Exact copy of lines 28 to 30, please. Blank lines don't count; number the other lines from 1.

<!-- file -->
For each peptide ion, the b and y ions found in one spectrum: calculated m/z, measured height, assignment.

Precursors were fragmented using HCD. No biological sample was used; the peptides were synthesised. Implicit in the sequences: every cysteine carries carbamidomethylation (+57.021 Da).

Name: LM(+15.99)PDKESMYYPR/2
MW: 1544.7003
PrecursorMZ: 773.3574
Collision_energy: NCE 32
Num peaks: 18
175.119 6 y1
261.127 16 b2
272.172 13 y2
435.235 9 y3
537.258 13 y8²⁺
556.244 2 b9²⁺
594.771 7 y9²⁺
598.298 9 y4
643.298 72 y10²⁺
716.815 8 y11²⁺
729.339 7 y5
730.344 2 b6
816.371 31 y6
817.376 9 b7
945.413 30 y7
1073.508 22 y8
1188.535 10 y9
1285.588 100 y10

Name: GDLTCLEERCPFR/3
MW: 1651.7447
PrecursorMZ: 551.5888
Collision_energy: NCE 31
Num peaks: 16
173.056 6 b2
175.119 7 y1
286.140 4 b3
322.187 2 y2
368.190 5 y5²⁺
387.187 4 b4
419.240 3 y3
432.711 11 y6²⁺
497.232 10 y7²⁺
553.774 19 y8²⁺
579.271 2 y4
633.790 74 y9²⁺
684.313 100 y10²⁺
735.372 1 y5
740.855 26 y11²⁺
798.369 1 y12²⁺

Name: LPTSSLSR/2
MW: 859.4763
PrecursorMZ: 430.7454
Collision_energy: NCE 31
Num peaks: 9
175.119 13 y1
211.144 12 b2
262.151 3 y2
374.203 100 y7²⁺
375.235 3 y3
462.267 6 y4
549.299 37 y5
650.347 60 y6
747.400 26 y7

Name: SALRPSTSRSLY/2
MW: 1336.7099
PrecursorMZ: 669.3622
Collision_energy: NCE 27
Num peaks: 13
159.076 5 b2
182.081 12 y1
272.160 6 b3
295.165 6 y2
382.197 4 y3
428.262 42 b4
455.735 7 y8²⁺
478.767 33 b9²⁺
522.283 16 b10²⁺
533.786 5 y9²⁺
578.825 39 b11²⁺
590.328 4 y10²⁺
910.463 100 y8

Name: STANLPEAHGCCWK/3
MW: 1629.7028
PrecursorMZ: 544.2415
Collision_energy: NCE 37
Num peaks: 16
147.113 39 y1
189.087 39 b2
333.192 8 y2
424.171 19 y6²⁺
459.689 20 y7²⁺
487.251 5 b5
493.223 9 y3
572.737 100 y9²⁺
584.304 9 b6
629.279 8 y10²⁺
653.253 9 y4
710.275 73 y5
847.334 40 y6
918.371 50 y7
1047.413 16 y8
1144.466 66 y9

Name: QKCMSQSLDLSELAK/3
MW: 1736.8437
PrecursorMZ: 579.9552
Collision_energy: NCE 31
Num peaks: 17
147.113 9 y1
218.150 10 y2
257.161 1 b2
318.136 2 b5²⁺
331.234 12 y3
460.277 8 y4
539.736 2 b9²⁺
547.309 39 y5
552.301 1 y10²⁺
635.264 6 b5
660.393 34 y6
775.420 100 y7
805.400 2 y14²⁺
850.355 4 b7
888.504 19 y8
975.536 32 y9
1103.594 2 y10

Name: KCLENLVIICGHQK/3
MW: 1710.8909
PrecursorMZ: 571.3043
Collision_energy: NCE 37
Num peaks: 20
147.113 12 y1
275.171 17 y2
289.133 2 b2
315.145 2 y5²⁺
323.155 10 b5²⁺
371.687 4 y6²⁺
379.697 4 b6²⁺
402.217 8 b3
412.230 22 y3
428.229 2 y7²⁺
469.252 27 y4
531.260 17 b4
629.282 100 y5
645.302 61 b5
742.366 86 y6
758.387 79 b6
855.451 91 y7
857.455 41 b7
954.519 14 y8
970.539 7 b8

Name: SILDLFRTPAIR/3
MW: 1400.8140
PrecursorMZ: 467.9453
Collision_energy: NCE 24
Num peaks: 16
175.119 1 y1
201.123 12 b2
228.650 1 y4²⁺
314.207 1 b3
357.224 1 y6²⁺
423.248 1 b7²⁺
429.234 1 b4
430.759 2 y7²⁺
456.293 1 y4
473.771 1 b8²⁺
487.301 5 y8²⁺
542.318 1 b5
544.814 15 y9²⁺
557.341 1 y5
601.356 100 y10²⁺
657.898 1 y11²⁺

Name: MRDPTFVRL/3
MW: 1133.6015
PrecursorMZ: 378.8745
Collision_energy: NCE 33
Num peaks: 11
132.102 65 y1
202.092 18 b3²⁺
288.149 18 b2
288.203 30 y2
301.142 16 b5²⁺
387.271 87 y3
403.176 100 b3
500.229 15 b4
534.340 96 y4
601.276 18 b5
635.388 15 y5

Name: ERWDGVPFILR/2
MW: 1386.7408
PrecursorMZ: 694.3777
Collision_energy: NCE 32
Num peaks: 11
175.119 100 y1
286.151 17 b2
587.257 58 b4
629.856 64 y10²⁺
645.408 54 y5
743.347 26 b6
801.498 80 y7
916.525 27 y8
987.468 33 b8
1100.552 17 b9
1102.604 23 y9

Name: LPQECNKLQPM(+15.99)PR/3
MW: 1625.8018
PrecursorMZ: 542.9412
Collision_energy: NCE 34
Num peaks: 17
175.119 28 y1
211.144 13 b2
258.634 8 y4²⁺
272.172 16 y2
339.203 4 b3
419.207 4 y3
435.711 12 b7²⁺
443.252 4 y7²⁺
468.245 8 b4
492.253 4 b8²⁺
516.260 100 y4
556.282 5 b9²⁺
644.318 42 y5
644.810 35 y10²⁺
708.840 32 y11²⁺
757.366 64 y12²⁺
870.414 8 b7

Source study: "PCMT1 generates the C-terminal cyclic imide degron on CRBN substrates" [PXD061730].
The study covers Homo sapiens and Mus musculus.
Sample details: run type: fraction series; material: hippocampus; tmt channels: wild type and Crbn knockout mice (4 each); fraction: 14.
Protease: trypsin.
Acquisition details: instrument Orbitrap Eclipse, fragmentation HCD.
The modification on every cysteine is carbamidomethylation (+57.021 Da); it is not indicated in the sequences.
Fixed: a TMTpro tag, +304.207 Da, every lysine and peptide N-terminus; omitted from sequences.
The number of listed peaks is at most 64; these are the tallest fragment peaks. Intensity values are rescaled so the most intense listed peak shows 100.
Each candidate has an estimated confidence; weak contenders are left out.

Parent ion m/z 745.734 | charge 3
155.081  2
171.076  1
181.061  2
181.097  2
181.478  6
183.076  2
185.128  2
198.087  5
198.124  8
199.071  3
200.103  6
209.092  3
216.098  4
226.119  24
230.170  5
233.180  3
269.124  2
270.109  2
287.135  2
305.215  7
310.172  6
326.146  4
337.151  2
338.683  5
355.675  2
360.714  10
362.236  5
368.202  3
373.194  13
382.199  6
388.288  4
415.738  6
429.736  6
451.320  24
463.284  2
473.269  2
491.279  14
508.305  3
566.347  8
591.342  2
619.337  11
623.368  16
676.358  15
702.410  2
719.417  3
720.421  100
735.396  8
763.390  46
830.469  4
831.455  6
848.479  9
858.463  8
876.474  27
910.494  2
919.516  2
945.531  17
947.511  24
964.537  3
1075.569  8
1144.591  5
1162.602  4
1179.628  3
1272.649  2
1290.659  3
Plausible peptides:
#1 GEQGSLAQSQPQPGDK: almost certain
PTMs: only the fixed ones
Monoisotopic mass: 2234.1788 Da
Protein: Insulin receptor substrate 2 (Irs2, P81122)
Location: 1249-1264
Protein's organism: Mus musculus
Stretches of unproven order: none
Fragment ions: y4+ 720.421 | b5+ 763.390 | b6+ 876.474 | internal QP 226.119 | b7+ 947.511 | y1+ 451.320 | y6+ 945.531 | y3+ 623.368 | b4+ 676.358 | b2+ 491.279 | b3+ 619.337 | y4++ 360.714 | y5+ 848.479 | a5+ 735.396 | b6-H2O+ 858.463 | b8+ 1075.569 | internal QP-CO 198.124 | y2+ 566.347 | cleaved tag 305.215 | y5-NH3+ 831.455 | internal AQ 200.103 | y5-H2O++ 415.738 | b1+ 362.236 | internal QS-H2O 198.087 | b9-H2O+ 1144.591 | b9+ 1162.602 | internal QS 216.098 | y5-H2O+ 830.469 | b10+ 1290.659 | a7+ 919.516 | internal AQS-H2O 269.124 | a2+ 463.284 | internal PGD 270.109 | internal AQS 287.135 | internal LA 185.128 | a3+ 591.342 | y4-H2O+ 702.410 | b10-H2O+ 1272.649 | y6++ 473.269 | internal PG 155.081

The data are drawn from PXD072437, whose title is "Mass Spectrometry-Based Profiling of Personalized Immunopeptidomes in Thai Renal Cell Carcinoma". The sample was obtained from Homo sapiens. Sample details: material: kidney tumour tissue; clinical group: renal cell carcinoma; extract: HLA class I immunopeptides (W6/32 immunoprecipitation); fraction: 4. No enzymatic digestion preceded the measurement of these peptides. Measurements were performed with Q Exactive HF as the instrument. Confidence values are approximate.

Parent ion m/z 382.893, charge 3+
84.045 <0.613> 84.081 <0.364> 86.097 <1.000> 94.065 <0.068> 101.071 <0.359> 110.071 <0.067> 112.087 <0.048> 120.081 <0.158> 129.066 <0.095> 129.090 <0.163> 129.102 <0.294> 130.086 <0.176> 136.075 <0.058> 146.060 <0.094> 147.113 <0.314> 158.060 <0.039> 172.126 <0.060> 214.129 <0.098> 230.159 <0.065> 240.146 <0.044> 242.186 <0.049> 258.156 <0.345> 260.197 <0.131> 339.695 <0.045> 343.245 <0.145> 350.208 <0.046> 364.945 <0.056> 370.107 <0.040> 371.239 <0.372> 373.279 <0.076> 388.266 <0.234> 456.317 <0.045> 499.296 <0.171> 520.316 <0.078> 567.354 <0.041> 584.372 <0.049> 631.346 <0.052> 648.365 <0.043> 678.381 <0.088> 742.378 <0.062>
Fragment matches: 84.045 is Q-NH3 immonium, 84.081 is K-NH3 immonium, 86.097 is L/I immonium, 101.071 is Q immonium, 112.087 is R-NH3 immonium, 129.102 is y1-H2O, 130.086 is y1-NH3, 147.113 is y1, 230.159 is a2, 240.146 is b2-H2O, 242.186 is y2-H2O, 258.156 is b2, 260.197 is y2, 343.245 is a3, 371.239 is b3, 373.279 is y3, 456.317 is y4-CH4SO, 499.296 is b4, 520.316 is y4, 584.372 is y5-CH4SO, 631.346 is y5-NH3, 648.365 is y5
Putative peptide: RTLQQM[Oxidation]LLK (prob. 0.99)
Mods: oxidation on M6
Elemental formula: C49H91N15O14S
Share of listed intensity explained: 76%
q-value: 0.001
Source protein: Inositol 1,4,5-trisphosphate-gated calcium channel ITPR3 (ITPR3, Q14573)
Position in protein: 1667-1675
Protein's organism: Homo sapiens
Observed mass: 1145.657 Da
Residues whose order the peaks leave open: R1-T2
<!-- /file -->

PrecursorMZ: 551.5888
Collision_energy: NCE 31
Num peaks: 16